No Secrets: The Real Open Door Policy

Managing expert Matt Kirchner shares how to foster a culture of inclusivity and trust for finishing and manufacturing businesses.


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leadership, business, open door policy

Do you work for a company where secrets abound?  I did.

Two or three team members would be sitting in an office or conference room conducting a conversation when a “confidential” topic arose.  Examples of that company’s definition of confidential included financial performance discussions, coaching of team members, business strategy, capital structure, tax planning and often simply complaining about another team member behind their back.  Inevitably, as one of these topics arose, someone would rise from their chair and close the door.  I distinctly remember the sound of the latch clicking behind them, in effect sending the message to those on both sides of the door that a confidential topic was to be discussed.

This practice created an interesting dynamic, with those on the conversation side of the door feeling privileged while those on the outside inconspicuously glanced through the window, wondering what they were missing or for that matter if the conversation was about them.  In short, the regular closing of the door sewed the seeds of a culture based on favoritism, exclusion and mistrust.  Not exactly the tenets of teamwork integral to a successful enterprise.

Many companies claim to have an open-door policy.  In fact, the company in the preceding example claimed to have one.  In the parlance of business, an open-door policy seems to mean that anyone can walk into the CEO’s office with a question, suggestion or grievance at any time.  Anecdotally, most companies that claim to have an open-door policy do not, their leaders just pretend they do.

A better version of the open-door policy works a little differently.  Allow me another story.  Not long ago a candidate for a leadership position with our company visited our offices for an interview.  Right before we sat down to begin our discussion he closed the door to the conference room.  Not wanting to embarrass him I suggested that I needed to retrieve a notebook from my office and I got up, opened the door and returned a moment later, notebook in hand, leaving the door wide open as I returned to the table.  I reinitiated the conversation by posing a question to the candidate.  Before responding he stood up from his chair, closed the door, and sat back down.  It was at that moment that I had to share my version of the open-door policy.  Never close the door.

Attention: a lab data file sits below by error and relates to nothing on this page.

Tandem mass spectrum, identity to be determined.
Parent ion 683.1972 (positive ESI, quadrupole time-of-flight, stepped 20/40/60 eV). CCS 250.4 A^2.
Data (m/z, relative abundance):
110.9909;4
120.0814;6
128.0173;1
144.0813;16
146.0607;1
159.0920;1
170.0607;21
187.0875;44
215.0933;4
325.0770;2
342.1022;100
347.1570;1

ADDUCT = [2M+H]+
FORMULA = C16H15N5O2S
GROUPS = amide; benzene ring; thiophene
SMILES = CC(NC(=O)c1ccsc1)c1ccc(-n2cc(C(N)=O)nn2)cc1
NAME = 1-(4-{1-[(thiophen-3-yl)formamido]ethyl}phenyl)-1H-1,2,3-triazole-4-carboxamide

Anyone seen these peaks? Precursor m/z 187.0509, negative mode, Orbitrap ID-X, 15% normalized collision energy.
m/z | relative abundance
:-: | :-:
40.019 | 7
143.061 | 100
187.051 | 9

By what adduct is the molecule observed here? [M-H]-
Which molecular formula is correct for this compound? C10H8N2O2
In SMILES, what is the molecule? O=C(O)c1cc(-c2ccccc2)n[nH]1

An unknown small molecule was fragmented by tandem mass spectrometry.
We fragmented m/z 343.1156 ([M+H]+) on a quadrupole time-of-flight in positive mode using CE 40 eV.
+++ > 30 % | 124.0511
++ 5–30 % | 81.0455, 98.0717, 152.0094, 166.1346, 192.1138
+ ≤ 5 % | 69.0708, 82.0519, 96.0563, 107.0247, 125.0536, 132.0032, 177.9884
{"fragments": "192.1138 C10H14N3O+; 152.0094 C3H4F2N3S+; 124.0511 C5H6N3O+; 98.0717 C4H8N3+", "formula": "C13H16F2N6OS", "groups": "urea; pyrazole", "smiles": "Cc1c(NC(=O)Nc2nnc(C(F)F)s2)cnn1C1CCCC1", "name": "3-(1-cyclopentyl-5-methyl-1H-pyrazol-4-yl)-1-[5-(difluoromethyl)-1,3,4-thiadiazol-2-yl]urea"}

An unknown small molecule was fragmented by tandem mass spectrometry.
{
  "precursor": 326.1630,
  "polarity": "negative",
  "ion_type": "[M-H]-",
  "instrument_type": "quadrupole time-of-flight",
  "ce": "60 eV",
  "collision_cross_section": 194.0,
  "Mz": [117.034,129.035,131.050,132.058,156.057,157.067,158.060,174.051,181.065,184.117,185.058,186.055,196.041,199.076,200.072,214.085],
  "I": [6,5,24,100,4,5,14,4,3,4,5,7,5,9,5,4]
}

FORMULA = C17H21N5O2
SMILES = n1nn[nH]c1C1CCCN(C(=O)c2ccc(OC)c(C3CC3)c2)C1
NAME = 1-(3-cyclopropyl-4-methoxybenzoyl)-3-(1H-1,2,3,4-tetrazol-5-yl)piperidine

Well almost never.  Some work conversations must be treated with confidence.  Health issues, serious employee conduct concerns, harassment of any sort, the rare topic protected by a non-disclosure agreement, and so on.  When these issues arise, and out of respect and or for the protection of others information should be shared in a confidential fashion.  Fortunately, these types of conversations are few and far between.  For everything else, leave the door open.

For new team members who have previously worked in a closed-door environment this practice takes some getting used to.  The idea that a company would openly talk about team member improvement opportunities, financial performance, business strategy and other so-called confidential topics is antithetical to how their previous employers may have operated their businesses.  Most find this new version of the open-door policy incredibly refreshing.

Gone is the paranoia of some secret corporate strategy about which a team member might be unaware.  Nobody need worry that they are on the outside looking in.  Best of all, it is amazing what team members can learn from overhearing conversations about business operations, strategic decisions and operating performance.

Along with this culture of open information comes a responsibility on the part of all team members.  Many companies claim “Respect” as a core value.  To me, the best examples of respect are a company that respects its team members enough to be incredibly open with them and team members who respect their employer enough to maintain the confidence with which they have been entrusted.  In an open-door environment team members may overhear a conversation that should not be repeated to customers, suppliers or certainly competitors and a breach of this trust will likely come with consequences adverse to the offending member.  Once this obligation is understood, it is amazing what the sense of shared mission, trust and responsibility brought about by a genuine policy of open doors does to instill genuine commitment on the part of the team.

For any who may have missed it, thanks to social media and other technologies, the manner in which we live our lives is becoming increasingly transparent.  The way we run our companies can be as well and company performance will be the beneficiary.   Begin by leaving the door open.